Hex Bit Holder for Tool Cabinet

Really starting to get into the groove with this little machine.
And renshape is way more durable than I anticipated.

Re-organizing my hand tools roller cabinet has been fun.
I am liking making custom tool storage mounts.


Neat spoil board, how do you zero to its edge without a edge finder? with that corner in the bottom left?

How tight are the hex holes? what dimension did you tell whatever CAD tool to make them?

Did you use OpenSCAD? Or done traditionally?

With respect to Alfonso Bedoya - Edge Finder? We ain’t got no edge finder. We don’t need no edge finder! I don’t have to show you any stinkin’ edge finder! :joy:

In manual mill days one put the tool they were going to use in the collet/chuck and gently, ever so gently walked the end mill until it touched the edge of the stock. Zero. Do it on the perpendicular edge. Zero. Pull the tool up in Z. Move to 1/2D, 1/2D. Rezero. Done!

The technique works just fine with CNC. I’ve done it this way - manual mill and CNC - many times and will continue to do it this way - when it makes sense.

One has to be careful that the flutes touch the edge - not the void - and that they are not damaged. Commonly, one used a piece of material - the cellophane of a cigarette pack was 0.001" and widely used - and one walked until the material didn’t fall via gravity.

If one uses a piece of material, add its thickness to the 1/2D.

I never smoked so I didn’t use that material but any source with a known thickness works fine.

I’ve got a high end edge finder in my machine tools box… but I cannot remember ever using it… :grinning:


A) Use a precision ground rod/pin/dowel of known diameter.

This avoids endangering your end mills. MMC is a good source of these. @Randy often
does it this way. I do it this way sometimes too.

  1. Don’t sweat it!

    Often the edges of stock are dented and aren’t used (e.g. sheet based wood work) - the pieces
    are within the stock. CAD a boundary and stay inside it. Your eyeballs are good enough for a zero!

    My CAMaster came with a laser spot. it was positioned at a known location relative the spindle.
    Put the spot on the edge/corner and “ZeroLaser”.

  2. Doesn’t matter too much sometimes…

    Say you’re machining something flat. One doesn’t want to enter directly on the material. CAD
    the area to be machined a bit bigger than the stock. Eye position the X0Y0 and start.

  3. Touch plate for Z0.

    A plate of known thickness that is electrically conductive is plated on the stock. The spindle
    conducts or a wire is clipped to the end mill. The end mill lowers until the connection is made.
    Repeat a few times and average. Do the subtraction. Z0.

  4. Touch for X and Y.

    A Datron has a need touch system to X and Y, much like 4.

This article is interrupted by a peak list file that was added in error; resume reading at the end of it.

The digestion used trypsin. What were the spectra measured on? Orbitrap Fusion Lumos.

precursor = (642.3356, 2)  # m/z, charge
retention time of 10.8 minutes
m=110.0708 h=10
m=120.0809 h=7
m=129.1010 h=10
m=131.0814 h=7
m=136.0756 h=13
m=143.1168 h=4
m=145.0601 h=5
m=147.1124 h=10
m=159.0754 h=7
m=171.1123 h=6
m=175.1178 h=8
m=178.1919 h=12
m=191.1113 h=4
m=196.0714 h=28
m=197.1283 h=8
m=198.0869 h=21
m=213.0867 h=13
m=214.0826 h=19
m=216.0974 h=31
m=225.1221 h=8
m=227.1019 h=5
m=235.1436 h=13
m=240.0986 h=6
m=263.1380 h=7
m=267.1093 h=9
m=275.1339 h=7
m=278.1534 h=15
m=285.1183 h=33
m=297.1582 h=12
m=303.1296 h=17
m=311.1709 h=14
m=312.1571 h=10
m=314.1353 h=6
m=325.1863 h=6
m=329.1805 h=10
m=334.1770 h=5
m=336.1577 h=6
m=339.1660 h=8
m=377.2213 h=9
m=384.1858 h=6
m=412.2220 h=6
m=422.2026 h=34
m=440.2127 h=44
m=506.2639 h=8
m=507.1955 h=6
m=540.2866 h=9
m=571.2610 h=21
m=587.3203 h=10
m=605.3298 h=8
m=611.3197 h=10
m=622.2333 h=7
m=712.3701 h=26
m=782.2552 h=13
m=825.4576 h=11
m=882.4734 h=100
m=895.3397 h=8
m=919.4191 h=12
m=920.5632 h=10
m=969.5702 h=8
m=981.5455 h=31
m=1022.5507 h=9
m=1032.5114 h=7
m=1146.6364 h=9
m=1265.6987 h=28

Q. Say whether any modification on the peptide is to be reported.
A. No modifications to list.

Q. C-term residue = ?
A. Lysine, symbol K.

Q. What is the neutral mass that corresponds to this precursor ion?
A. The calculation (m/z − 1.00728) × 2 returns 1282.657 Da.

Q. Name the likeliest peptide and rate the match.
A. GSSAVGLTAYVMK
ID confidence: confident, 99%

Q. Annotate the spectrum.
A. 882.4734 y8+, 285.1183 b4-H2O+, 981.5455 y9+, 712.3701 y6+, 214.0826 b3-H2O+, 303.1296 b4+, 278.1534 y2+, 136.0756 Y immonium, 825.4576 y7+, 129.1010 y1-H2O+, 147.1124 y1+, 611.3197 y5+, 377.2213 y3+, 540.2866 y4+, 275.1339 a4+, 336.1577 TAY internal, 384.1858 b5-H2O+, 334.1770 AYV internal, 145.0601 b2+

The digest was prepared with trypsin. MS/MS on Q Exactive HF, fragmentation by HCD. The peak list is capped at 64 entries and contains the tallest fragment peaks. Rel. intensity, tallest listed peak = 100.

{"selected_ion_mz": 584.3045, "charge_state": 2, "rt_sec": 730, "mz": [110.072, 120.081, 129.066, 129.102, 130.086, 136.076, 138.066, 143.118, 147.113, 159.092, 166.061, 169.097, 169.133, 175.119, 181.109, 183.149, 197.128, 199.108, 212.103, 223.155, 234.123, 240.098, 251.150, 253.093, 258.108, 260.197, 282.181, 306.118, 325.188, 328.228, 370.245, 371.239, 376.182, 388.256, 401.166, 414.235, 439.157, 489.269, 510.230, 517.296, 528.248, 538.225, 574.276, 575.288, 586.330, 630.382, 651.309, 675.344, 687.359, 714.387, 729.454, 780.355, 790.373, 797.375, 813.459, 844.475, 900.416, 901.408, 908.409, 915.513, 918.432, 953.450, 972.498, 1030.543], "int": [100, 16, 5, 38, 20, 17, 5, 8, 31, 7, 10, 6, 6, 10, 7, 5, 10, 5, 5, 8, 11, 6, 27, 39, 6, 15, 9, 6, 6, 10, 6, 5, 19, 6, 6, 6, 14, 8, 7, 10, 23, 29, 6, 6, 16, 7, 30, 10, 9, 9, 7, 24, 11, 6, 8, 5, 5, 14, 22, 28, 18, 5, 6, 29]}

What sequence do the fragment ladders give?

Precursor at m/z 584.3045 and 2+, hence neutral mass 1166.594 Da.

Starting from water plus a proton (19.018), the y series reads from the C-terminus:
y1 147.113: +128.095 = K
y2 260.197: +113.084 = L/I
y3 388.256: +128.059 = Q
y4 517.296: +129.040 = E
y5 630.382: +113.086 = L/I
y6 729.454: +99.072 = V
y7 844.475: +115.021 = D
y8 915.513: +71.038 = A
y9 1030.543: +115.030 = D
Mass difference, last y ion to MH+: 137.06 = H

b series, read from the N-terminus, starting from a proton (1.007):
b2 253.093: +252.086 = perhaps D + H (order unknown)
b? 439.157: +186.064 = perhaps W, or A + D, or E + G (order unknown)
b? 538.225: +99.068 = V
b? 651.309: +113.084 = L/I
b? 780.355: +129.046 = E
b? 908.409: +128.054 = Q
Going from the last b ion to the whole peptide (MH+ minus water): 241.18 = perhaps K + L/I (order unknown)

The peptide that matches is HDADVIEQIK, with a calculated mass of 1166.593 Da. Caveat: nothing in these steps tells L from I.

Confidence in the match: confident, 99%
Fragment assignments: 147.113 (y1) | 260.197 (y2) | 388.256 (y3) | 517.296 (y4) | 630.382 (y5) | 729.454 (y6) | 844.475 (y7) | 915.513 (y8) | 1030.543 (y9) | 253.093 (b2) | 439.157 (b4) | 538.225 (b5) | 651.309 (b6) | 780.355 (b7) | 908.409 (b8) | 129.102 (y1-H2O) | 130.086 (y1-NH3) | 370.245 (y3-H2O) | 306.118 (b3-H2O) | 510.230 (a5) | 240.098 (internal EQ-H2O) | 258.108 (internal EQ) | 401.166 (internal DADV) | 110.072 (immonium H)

Zeroing is pure simplicity based on how Carbide Motion works. First I rapid move to the front left corner. Then the corner of the pocket is a known distance in mm as that is Carbide Motions native units. so I arrow key over the known amount and set zero on X and Y. To zero Z, I rapid to the center of the pocket and use the paper trick to zero the pocket floor. If I need to zero the top of a stock, then I will mount it then use the paper trick off the top. As I have used the machine I prefer to set off the bottom of the pocket. This means I usually only have to re-zero after I surface the pocket deeper. CM does a good job of remembering zero between uses.

The hex holes have no tolerance except in the corners where I added a .07 circle. Renshape is soft enough to move and still provide good grip (makes the set very portable). I would have to add some tolerance if this was a denser material. It was done in A360.

So basically you are saying that the micro limit switches on the Nomad is repeatable enough? I never really placed much faith in any limit switches before. On the Nomad Pro I see that the Z probe is actually a stick on a limit switch, where as the internet tells me they are usually conductive sensing or piezoelectric. The Nomad always seems to depress the Z probe about a millimeter before stopping. I know this still works if the limit switch has a constant activation distance, but still… I never had much faith in them.

As I pointed out in an earlier posting many CNC tasks are not precision machining jobs, at least for the X0Y0, and for those this would be fine. If there insufficient stock margin surrounding the piece to be machined, one is OK with things being “off” a tiny bit from the “perfect”, and the home position is sufficiently repeatable it’s fine to use it.

I never trust limit/home switches/devices for precision machining work. In mind, at least, they are for a formal home position and for preventing crashes, not for precision machining positioning. YMMV.